Peru Earthquake Update

October 23, 2007

Steve Henrichon

Good Friends – We have met many good friends along the way. Our work down here would not be possible without help from our friends.

Peru – Tent Clinic in the works – The decision has been made to start offering health services out of a tent while we scout the area for possible buildings suitable for our clinic. The tents are to be set up in the Plaza de Armas (town center) in front of ACER’s office. The medicine will be locked in the office and Dr. David will be able to see patients in the tents. It may be a lengthy process before we can secure a building for our clinic so we might as well get the clinic up and running in a temporary capacity in the meantime so the people can begin receiving healthcare. Our tasks for the next few days involve finding a pharmacy to buy medicine in bulk, and a medical supply distributor from which to purchase basic medical equipment. There are only a few suitable buildings in San Clemente for sale/rent. There is one site that looks perfect. A businessman by the name of Señor Chuay is currently in the process of purchasing the location and he may be interested in renting the spot to us. The property in question is actually a piece of commercial real estate. It is very secure, we would be able to park a truck/ambulance inside the grounds, it has a house on the grounds, etc.

In order to ensure San Clemente is the right locale, it is important to remove any doubt in our minds by at least considering other areas such as San Andres, Chincha, Pisco Centro, etc. The geography of the area looks like this. The Panamericana Del Sur is a 2-lane highway that runs north to south along the entire coast of Peru. Like highway route 101 in California, some parts of the highway are right on the coast, and some parts are more inland. After traveling south along the highway for two hours, you first reach Cañete which the furthest town north affected by the earthquake. One hour later, you reach Chincha. Another 45 minutes, you reach La Cruce, and then one more hour south to Ica. La Cruce (cross) is called such because it is the intersection for the road to Pisco and the Panamericana Del Sur. La Cruce is a few kilometers in land. You drive towards the coast and a few minutes later, you are in downtown Pisco. The part of Pisco right along the coast is called Pisco Playa and adjacently south to Pisco Playa/Centro is San Andres. To get to San Clemente, you travel back to La Cruce and jump on the highway going north for a few kilometers. San Clemente is inland… situated on the East side of the highway and stretches towards the Andes. Although San Clemente is part of Pisco, it is a bit removed from the center of town. We took a tour of San Andres. The damage was significantly more than San Clemente. We met with the Director at the UN. He told us a bit about San Andres and San Clemente… and gave us some damage reports on both. Almost all the buildings in San Andres where affected by the earthquake and 65% in San Clemente were affected… still an astronomical number. The difference is that the buildings in San Andres are mostly concrete whereas in San Clemente, they are mostly all made from adobe which crumbles very easily. If all the buildings in San Andres were made of adobe, they would have all collapsed.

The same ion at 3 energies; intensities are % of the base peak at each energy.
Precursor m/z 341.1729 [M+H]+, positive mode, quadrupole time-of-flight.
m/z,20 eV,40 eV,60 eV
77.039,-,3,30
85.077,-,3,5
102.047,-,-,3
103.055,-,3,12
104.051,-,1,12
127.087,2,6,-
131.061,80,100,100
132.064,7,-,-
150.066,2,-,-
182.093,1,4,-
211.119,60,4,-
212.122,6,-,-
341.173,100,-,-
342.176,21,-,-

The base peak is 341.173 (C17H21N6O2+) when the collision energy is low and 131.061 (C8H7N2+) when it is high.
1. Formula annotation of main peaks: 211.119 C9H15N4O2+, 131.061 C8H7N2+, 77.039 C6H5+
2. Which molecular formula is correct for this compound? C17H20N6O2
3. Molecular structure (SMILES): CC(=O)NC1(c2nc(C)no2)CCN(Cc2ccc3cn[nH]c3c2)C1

The UN Director personally thought it would be a good idea to work in San Clemente because it was a growing community. If it is a long term solution we were implementing, then San Clemente would be the best candidate for a clinic. They are badly in need. The people from San Andres do have a small clinic and they can also visit one of the two hospitals in Pisco Centro. Then Dr David, the “Good Doctor,” paid us a visit and offered his advice. He actually lives in Pisco. He currently lives in a tent with his wife because he lost his home in the earthquake. He too said San Clemente was the best choice. In San Clemente, our clinic would be the people’s only option… and it would be a long term solution in a community that is growing fast. In addition, San Clemente is the gateway to Huancavelica. Huancavelica is a mountain state to the east. The road to Huancavelica passes right through San Clemente. The people from Huancavelica are extremely poor and they do not have any healthcare at all. Although it is a 3 hour trip to Huancavelica by car, people have been trying to walk down to San Clemente to receive medical care and they have been dying along the street. Our clinic in San Clemente would have an outreach program to help the people in Huancavelica and escort them to our clinic for treatment. So… the clinic in San Clemente could have a profound impact in the surrounding areas. It is now official. We will be working in San Clemente. Our goal is to build a clinic in an area with the most need.

Although Chincha is in big need of help, it will be best for us to focus our efforts closer to Pisco. Chincha is an hour from Pisco. The epicenter of the earthquake was in Pisco and the damage is significantly worse. The people from Chincha were badly in need of help even before the earthquake…as were the people from Pisco, San Andres, San Clemente, La Via…the list goes on. Wherever we put the clinic, it will be a much-needed addition to the community. Everybody needs help! So, we need to consider many factors: Motivation from a local partner organization, long-term potential, existing health infrastructure, emotional/physical trauma from earthquake, conveniently situated for maximum exposure and outreach.

Related Files:

October 23rd & 31st Update PDF


Country Page: Peru Initiative Page: Policlínico Peruano Americano